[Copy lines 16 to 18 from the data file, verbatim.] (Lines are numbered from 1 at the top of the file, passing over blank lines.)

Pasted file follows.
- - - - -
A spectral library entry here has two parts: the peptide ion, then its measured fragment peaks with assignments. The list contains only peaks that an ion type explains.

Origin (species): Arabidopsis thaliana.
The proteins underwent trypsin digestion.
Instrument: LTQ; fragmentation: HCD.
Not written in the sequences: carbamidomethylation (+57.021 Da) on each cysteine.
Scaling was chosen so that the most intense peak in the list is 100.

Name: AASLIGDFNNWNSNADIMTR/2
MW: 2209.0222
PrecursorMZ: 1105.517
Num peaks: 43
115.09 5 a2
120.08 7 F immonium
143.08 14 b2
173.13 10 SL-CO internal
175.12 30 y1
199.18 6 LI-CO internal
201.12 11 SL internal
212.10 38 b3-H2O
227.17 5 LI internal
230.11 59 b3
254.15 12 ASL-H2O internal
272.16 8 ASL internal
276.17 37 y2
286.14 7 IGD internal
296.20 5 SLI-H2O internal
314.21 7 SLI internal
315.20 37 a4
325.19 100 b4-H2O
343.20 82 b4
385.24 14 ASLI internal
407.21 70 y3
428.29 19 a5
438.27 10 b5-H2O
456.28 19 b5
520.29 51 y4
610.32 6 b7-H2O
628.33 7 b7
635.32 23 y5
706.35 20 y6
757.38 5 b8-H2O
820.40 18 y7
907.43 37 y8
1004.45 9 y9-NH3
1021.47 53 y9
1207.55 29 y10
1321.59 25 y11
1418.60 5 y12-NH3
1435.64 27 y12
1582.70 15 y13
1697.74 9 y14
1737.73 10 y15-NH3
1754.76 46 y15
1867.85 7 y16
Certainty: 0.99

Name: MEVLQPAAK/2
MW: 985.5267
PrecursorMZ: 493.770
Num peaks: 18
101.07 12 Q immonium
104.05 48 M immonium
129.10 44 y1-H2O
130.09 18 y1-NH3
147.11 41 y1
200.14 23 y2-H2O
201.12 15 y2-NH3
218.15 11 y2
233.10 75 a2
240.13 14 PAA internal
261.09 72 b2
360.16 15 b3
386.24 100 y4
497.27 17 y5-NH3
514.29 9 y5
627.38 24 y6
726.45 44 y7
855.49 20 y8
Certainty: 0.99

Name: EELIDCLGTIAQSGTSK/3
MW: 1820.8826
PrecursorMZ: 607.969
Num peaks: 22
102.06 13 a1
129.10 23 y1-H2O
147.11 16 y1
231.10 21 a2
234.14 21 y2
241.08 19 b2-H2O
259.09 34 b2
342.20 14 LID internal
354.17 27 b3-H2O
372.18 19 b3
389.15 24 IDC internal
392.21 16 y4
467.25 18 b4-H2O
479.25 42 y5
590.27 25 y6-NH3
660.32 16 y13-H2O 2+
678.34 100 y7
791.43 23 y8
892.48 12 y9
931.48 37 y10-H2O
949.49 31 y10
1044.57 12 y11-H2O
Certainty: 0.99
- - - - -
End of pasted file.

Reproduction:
199.18 6 LI-CO internal
201.12 11 SL internal
212.10 38 b3-H2O